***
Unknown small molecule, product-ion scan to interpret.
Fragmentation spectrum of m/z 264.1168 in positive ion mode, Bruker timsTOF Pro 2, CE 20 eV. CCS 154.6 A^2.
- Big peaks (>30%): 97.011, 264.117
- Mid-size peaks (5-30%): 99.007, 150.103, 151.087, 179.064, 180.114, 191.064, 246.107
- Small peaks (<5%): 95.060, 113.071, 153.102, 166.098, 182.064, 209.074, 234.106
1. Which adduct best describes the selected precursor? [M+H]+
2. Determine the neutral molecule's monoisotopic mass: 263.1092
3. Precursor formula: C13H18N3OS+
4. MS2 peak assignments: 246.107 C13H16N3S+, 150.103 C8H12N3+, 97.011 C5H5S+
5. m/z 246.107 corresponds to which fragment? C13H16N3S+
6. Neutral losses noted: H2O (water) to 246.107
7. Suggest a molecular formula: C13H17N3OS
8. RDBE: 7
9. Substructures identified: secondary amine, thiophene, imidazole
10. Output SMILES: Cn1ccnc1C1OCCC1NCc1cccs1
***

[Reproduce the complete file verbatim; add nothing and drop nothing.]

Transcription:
Unknown small molecule, product-ion scan to interpret.
Fragmentation spectrum of m/z 264.1168 in positive ion mode, Bruker timsTOF Pro 2, CE 20 eV. CCS 154.6 A^2.
- Big peaks (>30%): 97.011, 264.117
- Mid-size peaks (5-30%): 99.007, 150.103, 151.087, 179.064, 180.114, 191.064, 246.107
- Small peaks (<5%): 95.060, 113.071, 153.102, 166.098, 182.064, 209.074, 234.106
1. Which adduct best describes the selected precursor? [M+H]+
2. Determine the neutral molecule's monoisotopic mass: 263.1092
3. Precursor formula: C13H18N3OS+
4. MS2 peak assignments: 246.107 C13H16N3S+, 150.103 C8H12N3+, 97.011 C5H5S+
5. m/z 246.107 corresponds to which fragment? C13H16N3S+
6. Neutral losses noted: H2O (water) to 246.107
7. Suggest a molecular formula: C13H17N3OS
8. RDBE: 7
9. Substructures identified: secondary amine, thiophene, imidazole
10. Output SMILES: Cn1ccnc1C1OCCC1NCc1cccs1